the north face trousers Exploring the Spiritual Dimension of Social Work
The article ends with specific, applied benefits that a credible spiritual perspective brings to social work practice.
Exploring the Spiritual Dimension of Social Work
To be human means to be spiritual. Human beings have longings and aspirations that can be honored only when the person spiritual capacity is taken seriously. (Gratton, 1995)
Popular interest in spirituality has experienced a rapid growth in recent years. This subject has occupied the top of the bestseller lists in bookstores, become a common theme of entertainment media, and is featured in many professional conferences and training programs for human service workers. Notice of this trend prompted well known journalist, Bill Moyers to comment, journalist worth his salt knows that the real story today is to define what it means to be spiritual. This is the biggest story only of the decade but of the century. (Keen, 1994, p.22)
The demographics of this popular interest in spirituality is revealing as well. A 1996 survey by the Fetzer Institute and the Institute of Noetic Sciences lead to the conclusion that there were 20 million Americans referred to as creatives concerned with psychology, spiritual life and self actualization. (Simpkinson Simpkinson, 1988) Research conducted by Reg Bibby (2002) found that while the vast majority of Canadians believe in God (86%), a very small number actually attend church regularly (17%).1 These figures represent a sharp drop in the past 40 years prompting Bibby to observe: is wrong. Canadians are asking religious questions at a time when the nation churches have never been emptier. (Bibby, 1995, p. xviii)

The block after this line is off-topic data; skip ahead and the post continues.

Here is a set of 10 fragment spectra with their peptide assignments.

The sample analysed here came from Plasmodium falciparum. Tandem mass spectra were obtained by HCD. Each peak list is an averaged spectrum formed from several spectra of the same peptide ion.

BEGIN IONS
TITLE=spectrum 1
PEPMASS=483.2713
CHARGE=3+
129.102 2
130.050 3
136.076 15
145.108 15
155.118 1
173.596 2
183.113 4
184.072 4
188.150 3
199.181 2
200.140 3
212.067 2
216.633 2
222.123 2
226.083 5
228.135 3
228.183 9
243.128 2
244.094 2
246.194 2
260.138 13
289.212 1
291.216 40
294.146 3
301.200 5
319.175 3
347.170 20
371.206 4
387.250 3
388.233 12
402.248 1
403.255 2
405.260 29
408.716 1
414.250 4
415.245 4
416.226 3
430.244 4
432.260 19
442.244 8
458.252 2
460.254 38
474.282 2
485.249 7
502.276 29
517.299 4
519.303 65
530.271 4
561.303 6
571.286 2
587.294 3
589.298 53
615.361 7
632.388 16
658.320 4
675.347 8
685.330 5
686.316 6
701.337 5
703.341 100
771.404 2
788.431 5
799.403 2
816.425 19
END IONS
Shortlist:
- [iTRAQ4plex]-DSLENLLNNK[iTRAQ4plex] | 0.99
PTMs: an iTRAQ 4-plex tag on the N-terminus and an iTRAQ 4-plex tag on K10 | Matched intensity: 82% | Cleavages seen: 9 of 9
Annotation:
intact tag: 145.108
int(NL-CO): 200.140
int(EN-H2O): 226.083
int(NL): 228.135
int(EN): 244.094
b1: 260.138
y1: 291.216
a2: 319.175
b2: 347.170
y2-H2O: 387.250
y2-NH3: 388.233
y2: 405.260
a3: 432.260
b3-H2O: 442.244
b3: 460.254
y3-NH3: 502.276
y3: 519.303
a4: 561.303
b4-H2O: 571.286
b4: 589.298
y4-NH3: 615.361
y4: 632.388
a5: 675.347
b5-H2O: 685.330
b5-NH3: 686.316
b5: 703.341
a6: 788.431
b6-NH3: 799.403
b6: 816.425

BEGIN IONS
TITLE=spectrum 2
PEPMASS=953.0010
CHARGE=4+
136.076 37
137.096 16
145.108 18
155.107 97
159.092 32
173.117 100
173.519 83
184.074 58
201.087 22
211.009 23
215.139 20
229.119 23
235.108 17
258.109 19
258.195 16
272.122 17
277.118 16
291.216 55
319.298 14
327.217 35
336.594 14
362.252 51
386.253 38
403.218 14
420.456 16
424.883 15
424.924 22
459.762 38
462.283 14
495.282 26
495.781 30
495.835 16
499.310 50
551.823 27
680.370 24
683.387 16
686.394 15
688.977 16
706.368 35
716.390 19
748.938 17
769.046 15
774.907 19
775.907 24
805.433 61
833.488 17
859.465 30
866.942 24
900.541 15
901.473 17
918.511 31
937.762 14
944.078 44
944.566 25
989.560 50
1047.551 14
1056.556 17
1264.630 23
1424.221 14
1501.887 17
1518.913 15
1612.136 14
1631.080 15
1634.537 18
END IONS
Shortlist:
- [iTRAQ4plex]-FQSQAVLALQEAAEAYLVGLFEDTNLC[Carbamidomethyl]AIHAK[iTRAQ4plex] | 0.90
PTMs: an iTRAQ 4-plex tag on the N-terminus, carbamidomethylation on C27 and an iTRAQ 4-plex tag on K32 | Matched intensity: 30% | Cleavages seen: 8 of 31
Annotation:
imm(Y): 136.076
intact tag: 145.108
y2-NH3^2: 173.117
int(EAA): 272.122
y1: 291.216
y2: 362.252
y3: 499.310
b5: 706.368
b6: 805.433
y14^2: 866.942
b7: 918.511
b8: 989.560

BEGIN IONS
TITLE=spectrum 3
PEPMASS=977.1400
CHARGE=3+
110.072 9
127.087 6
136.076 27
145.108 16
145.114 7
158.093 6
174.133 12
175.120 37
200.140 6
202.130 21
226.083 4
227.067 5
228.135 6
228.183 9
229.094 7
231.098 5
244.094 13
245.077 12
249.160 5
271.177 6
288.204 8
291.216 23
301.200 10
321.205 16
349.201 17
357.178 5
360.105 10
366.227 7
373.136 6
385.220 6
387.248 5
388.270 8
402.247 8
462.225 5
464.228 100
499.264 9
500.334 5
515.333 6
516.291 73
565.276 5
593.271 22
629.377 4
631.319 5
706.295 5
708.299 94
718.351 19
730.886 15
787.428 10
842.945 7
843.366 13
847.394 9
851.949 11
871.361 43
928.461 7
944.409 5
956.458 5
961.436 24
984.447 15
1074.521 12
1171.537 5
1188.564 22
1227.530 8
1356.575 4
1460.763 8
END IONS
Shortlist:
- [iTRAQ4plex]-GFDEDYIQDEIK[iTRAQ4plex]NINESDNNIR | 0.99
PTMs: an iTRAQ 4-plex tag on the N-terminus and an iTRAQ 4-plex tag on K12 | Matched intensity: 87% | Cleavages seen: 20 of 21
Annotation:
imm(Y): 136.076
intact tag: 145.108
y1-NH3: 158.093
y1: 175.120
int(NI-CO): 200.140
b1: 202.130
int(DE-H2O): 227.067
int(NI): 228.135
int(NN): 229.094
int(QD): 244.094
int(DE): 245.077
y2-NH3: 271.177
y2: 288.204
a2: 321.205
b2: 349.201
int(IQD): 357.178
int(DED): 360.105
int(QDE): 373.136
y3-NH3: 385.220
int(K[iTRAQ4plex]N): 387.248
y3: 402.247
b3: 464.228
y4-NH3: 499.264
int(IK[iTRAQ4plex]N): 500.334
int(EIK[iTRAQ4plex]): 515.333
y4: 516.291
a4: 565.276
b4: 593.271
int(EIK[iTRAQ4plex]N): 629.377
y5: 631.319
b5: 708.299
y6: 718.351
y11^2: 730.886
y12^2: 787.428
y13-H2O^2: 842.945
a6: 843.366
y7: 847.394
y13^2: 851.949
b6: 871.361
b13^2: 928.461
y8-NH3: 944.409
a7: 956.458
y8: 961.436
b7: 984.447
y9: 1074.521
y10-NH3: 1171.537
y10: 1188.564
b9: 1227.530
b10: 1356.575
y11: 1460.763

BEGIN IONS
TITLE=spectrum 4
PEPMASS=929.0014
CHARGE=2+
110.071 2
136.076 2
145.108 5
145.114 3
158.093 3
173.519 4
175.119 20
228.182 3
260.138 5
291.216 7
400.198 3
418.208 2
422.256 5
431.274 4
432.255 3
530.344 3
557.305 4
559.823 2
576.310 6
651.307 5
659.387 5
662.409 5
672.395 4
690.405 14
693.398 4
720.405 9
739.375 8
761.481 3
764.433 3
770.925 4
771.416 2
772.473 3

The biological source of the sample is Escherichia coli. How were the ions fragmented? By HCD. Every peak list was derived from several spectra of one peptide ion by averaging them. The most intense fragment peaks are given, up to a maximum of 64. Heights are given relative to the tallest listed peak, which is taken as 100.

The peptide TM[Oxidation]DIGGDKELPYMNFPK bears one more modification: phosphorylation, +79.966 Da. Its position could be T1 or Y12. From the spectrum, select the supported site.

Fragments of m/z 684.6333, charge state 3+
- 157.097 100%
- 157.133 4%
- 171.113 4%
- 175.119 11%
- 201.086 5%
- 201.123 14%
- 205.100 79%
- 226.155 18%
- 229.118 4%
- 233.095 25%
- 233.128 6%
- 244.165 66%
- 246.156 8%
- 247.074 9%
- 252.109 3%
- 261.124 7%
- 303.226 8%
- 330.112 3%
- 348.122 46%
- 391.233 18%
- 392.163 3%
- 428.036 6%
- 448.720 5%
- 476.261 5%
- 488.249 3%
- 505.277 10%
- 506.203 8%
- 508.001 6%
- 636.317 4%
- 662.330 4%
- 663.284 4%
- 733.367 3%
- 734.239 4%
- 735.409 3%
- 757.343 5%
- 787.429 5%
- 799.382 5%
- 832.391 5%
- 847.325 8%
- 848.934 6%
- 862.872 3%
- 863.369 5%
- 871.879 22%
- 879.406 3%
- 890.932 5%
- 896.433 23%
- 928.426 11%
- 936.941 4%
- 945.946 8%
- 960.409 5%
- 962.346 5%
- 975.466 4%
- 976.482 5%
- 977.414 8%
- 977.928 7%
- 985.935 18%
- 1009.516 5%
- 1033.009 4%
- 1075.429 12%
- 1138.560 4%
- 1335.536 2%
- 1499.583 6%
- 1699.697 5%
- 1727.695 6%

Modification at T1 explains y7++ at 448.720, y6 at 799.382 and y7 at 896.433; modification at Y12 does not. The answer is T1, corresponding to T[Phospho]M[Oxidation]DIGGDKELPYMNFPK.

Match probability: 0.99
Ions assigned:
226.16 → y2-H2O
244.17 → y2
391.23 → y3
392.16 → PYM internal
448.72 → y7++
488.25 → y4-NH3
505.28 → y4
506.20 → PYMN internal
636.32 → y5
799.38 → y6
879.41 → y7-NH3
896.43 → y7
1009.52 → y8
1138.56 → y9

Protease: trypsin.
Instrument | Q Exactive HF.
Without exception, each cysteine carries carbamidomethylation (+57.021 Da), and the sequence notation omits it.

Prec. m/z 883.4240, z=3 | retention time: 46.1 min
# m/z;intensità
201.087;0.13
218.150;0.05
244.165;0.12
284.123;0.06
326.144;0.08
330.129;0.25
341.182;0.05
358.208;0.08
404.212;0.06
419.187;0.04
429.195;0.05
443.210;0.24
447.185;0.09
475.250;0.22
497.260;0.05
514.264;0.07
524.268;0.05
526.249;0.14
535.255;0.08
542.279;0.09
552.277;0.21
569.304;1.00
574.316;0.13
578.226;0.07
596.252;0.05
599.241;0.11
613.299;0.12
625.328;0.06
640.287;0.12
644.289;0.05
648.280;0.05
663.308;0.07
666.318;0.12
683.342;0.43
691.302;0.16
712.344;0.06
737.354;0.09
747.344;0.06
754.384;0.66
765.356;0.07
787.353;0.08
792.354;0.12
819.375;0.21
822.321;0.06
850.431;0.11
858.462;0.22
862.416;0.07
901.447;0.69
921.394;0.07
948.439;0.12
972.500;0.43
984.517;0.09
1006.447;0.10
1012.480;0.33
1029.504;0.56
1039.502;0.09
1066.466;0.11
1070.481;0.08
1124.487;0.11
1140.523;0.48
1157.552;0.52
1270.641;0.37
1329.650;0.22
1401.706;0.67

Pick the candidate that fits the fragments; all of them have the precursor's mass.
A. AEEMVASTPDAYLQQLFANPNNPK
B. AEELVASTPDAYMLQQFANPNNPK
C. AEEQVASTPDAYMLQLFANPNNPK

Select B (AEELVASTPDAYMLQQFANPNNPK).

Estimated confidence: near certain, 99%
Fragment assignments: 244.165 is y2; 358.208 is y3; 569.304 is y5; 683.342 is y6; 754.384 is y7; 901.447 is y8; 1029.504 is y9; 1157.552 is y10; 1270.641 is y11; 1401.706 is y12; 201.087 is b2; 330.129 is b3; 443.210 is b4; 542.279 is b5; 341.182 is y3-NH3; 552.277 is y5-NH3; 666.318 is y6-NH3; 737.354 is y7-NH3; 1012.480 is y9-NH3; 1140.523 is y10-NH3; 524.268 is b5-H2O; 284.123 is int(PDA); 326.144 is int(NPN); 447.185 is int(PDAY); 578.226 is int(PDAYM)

By the figures above, many of our social work clients have spiritual beliefs of great importance to them. It is not much of a leap, then, to suggest that human services, including social work, psychology and psychiatry have become the place most commonly turned to in times of crisis we have inherited a role that was once reserved for priests and ministers. Like it or not, social workers are being challenged to honor the spiritual issues woven into the concerns clients bring to us. Yet, it is my impression that we currently lack the credible and accessible means of integrating spirituality into social work practice. This has implications for client engagement as well as access to the resources that a client spiritual beliefs and experience can offer.
This article summarizes findings from a one year fellowship that explored the spiritual dimension of family service work (McKernan, 2004)2. The discussion that follows identifies the challenges that current spiritual trends present to social work, the task of building a bridge joining the wisdom of social work and spirituality, and a list of some advantages for spiritually integrated social work.